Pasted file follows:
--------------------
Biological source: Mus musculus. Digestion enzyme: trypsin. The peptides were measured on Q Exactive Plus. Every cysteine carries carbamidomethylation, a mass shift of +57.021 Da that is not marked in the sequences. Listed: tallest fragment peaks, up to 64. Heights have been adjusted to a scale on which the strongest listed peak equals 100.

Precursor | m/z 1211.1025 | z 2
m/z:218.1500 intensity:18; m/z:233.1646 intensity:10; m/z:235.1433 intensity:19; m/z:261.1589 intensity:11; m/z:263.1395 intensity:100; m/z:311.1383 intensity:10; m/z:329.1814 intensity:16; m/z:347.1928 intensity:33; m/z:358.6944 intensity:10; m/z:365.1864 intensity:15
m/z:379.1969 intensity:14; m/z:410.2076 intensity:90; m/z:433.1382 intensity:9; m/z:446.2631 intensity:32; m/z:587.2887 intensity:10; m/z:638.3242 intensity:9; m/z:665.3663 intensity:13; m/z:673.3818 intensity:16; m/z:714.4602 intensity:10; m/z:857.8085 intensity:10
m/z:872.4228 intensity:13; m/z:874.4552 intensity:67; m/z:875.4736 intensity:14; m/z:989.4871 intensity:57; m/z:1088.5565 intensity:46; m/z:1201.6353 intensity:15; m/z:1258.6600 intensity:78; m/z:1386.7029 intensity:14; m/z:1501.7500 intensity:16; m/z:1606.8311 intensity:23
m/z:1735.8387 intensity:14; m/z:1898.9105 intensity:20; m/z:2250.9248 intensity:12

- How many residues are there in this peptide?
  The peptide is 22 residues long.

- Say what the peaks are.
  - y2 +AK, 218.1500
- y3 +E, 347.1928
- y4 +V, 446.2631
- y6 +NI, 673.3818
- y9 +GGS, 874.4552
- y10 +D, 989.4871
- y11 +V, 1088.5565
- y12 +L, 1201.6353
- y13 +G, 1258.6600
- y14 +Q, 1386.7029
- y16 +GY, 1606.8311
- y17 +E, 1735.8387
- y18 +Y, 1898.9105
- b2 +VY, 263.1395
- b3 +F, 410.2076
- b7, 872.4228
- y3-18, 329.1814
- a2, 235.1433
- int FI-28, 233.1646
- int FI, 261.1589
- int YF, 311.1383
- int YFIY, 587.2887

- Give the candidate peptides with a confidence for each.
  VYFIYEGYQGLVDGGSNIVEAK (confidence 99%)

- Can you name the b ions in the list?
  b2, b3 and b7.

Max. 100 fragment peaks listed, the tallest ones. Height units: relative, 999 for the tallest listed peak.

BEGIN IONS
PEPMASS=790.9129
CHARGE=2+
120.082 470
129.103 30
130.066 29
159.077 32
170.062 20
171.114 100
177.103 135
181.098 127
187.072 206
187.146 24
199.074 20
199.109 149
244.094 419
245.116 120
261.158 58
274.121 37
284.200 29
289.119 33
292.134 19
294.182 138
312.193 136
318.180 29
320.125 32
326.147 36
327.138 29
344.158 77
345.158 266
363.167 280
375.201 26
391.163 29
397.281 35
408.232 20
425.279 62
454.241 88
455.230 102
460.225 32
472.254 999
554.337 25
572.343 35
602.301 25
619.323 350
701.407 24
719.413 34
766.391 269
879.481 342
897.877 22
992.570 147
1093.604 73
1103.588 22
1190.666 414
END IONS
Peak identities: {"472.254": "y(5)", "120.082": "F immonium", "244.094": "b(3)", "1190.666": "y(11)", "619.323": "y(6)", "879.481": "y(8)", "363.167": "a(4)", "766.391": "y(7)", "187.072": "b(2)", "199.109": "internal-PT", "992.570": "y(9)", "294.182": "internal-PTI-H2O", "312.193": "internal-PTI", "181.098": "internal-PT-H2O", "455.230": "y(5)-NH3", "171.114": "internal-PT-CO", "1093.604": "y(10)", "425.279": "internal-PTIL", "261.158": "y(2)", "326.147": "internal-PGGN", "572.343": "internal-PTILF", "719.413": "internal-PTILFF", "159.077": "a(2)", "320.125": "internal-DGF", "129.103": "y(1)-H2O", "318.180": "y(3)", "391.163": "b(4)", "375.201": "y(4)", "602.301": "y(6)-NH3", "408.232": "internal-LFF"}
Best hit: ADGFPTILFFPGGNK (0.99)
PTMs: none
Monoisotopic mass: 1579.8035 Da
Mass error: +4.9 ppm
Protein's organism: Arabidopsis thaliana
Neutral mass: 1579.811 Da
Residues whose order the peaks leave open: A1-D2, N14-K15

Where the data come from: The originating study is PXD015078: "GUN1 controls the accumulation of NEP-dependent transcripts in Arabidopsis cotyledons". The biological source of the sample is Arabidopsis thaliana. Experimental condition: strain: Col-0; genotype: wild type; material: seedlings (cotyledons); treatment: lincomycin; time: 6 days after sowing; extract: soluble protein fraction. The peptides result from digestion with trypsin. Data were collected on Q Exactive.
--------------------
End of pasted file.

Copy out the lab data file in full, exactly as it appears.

Biological source: Mus musculus. Digestion enzyme: trypsin. The peptides were measured on Q Exactive Plus. Every cysteine carries carbamidomethylation, a mass shift of +57.021 Da that is not marked in the sequences. Listed: tallest fragment peaks, up to 64. Heights have been adjusted to a scale on which the strongest listed peak equals 100.

Precursor | m/z 1211.1025 | z 2
m/z:218.1500 intensity:18; m/z:233.1646 intensity:10; m/z:235.1433 intensity:19; m/z:261.1589 intensity:11; m/z:263.1395 intensity:100; m/z:311.1383 intensity:10; m/z:329.1814 intensity:16; m/z:347.1928 intensity:33; m/z:358.6944 intensity:10; m/z:365.1864 intensity:15
m/z:379.1969 intensity:14; m/z:410.2076 intensity:90; m/z:433.1382 intensity:9; m/z:446.2631 intensity:32; m/z:587.2887 intensity:10; m/z:638.3242 intensity:9; m/z:665.3663 intensity:13; m/z:673.3818 intensity:16; m/z:714.4602 intensity:10; m/z:857.8085 intensity:10
m/z:872.4228 intensity:13; m/z:874.4552 intensity:67; m/z:875.4736 intensity:14; m/z:989.4871 intensity:57; m/z:1088.5565 intensity:46; m/z:1201.6353 intensity:15; m/z:1258.6600 intensity:78; m/z:1386.7029 intensity:14; m/z:1501.7500 intensity:16; m/z:1606.8311 intensity:23
m/z:1735.8387 intensity:14; m/z:1898.9105 intensity:20; m/z:2250.9248 intensity:12

- How many residues are there in this peptide?
  The peptide is 22 residues long.

- Say what the peaks are.
  - y2 +AK, 218.1500
- y3 +E, 347.1928
- y4 +V, 446.2631
- y6 +NI, 673.3818
- y9 +GGS, 874.4552
- y10 +D, 989.4871
- y11 +V, 1088.5565
- y12 +L, 1201.6353
- y13 +G, 1258.6600
- y14 +Q, 1386.7029
- y16 +GY, 1606.8311
- y17 +E, 1735.8387
- y18 +Y, 1898.9105
- b2 +VY, 263.1395
- b3 +F, 410.2076
- b7, 872.4228
- y3-18, 329.1814
- a2, 235.1433
- int FI-28, 233.1646
- int FI, 261.1589
- int YF, 311.1383
- int YFIY, 587.2887

- Give the candidate peptides with a confidence for each.
  VYFIYEGYQGLVDGGSNIVEAK (confidence 99%)

- Can you name the b ions in the list?
  b2, b3 and b7.

Max. 100 fragment peaks listed, the tallest ones. Height units: relative, 999 for the tallest listed peak.

BEGIN IONS
PEPMASS=790.9129
CHARGE=2+
120.082 470
129.103 30
130.066 29
159.077 32
170.062 20
171.114 100
177.103 135
181.098 127
187.072 206
187.146 24
199.074 20
199.109 149
244.094 419
245.116 120
261.158 58
274.121 37
284.200 29
289.119 33
292.134 19
294.182 138
312.193 136
318.180 29
320.125 32
326.147 36
327.138 29
344.158 77
345.158 266
363.167 280
375.201 26
391.163 29
397.281 35
408.232 20
425.279 62
454.241 88
455.230 102
460.225 32
472.254 999
554.337 25
572.343 35
602.301 25
619.323 350
701.407 24
719.413 34
766.391 269
879.481 342
897.877 22
992.570 147
1093.604 73
1103.588 22
1190.666 414
END IONS
Peak identities: {"472.254": "y(5)", "120.082": "F immonium", "244.094": "b(3)", "1190.666": "y(11)", "619.323": "y(6)", "879.481": "y(8)", "363.167": "a(4)", "766.391": "y(7)", "187.072": "b(2)", "199.109": "internal-PT", "992.570": "y(9)", "294.182": "internal-PTI-H2O", "312.193": "internal-PTI", "181.098": "internal-PT-H2O", "455.230": "y(5)-NH3", "171.114": "internal-PT-CO", "1093.604": "y(10)", "425.279": "internal-PTIL", "261.158": "y(2)", "326.147": "internal-PGGN", "572.343": "internal-PTILF", "719.413": "internal-PTILFF", "159.077": "a(2)", "320.125": "internal-DGF", "129.103": "y(1)-H2O", "318.180": "y(3)", "391.163": "b(4)", "375.201": "y(4)", "602.301": "y(6)-NH3", "408.232": "internal-LFF"}
Best hit: ADGFPTILFFPGGNK (0.99)
PTMs: none
Monoisotopic mass: 1579.8035 Da
Mass error: +4.9 ppm
Protein's organism: Arabidopsis thaliana
Neutral mass: 1579.811 Da
Residues whose order the peaks leave open: A1-D2, N14-K15

Where the data come from: The originating study is PXD015078: "GUN1 controls the accumulation of NEP-dependent transcripts in Arabidopsis cotyledons". The biological source of the sample is Arabidopsis thaliana. Experimental condition: strain: Col-0; genotype: wild type; material: seedlings (cotyledons); treatment: lincomycin; time: 6 days after sowing; extract: soluble protein fraction. The peptides result from digestion with trypsin. Data were collected on Q Exactive.